Friday, August 29, 2014

A Documentary Recommendation: Blackfish

Once again, I am writing a post that, in one sense, has nothing to do with politics but in another sense has everything to do with it and much more. If we consider political systems simply a methodology by which we engage with the our fellow human beings and the larger world, then the film I am about to recommend is a very political one.

As I have indicated in past posts, I have a real appetite for well-made documentaries. Blackfish falls into that category.

Balckfish explores the world of orcas, also known as killer whales. In fact, they are part of the dolphin family and like dolphins, they are sentient, very intelligent self-aware animals that have suffered tremendously at the hands of another animal, the human being. The film focuses on the terrible suffering, sometimes to the point of psychosis, that orcas experience in captivity. Seaworld in Orlando comes in for particular scrutiny, as does one particular captive performer, Tilikum, responsible for the deaths of three people. And yet Tilikum, as you will see, is hardly the villain of the piece.

I must confess that I watched the film in stages. Disturbing and moving, especially in scenes showing the capture of orcas in the wild and the responses of their families nearby watching and keening helplessly while their babies are taken, it is at times emotionally overpowering as we are yet again made witness to the kind of human folly that has made this world such a precarious place for all life today.

Balckfish is available on Netflix, or you can watch it below:

Blackfish Find out what really happens at... by NovaCotton


  1. I just can't bring myself to watch it, Lorne. I've had a few orca encounters in the Strait of Juan de Fuca and the Georgia Strat and the notion of them being confined to an orca-size toilet bowl is repulsive. Once I was with some friends returning to Vancouver from a fishing/camping trip to Galiano Island. I was at the back sorting out tackle when I spotted something out of the corner of my eye, first left then right. Within seconds I realized our small boat was in the midst of a pod of orca. They were in front of us, to both sides and behind. They escorted us most of the way across the Georgia Strait, I guess around 30-minutes. As various orca cruised alongside the boat you could tell they had a real curiosity about us but they were so calm. It's the sort of encounter one can never forget.

    Several years ago a friend of mine was taking refreshing noon hour dip in Nanaimo's Pipers Lagoon to cool off on a hot August day. The first he knew he wasn't alone was when he heard a "whoosh" behind him. As he turned he was passed at a short distance by a female orca and her calf. Both eyed him and then went on their way around the lagoon and back out to sea. He said he was first terrified but quickly realized they meant him no harm.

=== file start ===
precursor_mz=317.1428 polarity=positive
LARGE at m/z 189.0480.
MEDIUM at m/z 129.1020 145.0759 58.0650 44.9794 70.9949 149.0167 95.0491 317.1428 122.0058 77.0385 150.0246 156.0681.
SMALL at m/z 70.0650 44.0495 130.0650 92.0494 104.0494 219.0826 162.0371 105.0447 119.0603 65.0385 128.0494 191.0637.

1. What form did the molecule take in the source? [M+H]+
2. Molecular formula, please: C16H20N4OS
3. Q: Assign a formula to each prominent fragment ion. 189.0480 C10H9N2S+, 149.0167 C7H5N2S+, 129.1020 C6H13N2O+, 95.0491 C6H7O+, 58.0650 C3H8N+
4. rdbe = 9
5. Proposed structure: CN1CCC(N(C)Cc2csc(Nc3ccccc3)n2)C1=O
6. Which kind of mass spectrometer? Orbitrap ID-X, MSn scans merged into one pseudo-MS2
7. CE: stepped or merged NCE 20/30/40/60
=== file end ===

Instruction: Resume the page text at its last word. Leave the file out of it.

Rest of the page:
1. Some of the footing in the film, Mound, shows pods of orcas frolicking in the open sea. To witness such activity, I thought to myself, must be awe-inspiring. I envy you your experience.

      While I admit the film was difficult to watch, I am glad I did, emblematic as it is of our broken relationship with the rest of nature, for which all of us, as you well know and write about, are all beginning to pay a heavy price, one that will become much dearer in the future.

      All of that being said, there are also limits to what I can bear. An award-winning documentary about which much has been written, The Cove,' whose subject is the killing of dolphins, is one I have resolved never to watch. I just think it would be too much for me.

  2. .. a ways back, MoS was loading his BMW and taking a break from providing prescient and contemporary analysis of environmental realities. I sent him a link to my first novel.. still lacking a literary agent or publisher.. which I posted online via wordpress.. Diamond Walker .. a tale of a West Coast shamen youth, Orca, and the game of baseball..

    A sequel is well underway & with draft chapters online called 'Hunter Walker' centered around Jimmy 'Diamond' Walker's father, Hunter. Also set in coastal BC as well as Banff, Alberta & the various pipeline infrastructures.. and will include the aspect of Chinese dilbit and LNG supertankers illegally attempting the Douglas Straits

    The Harper Government is intent on eliminating wild salmon in favor of Norwegian farmed salmon in BC waters.. and by default wiping out local Orca pods.. no different than doing the same to boreal caribou by eliminating habitat.

    I am currently adapting both properties to reflect events and legislation more current and devestating than I could imagine.

    For what its worth.. here is access to Diamond Walker

    1. Thanks, Salamander. I shall be sure to check it out.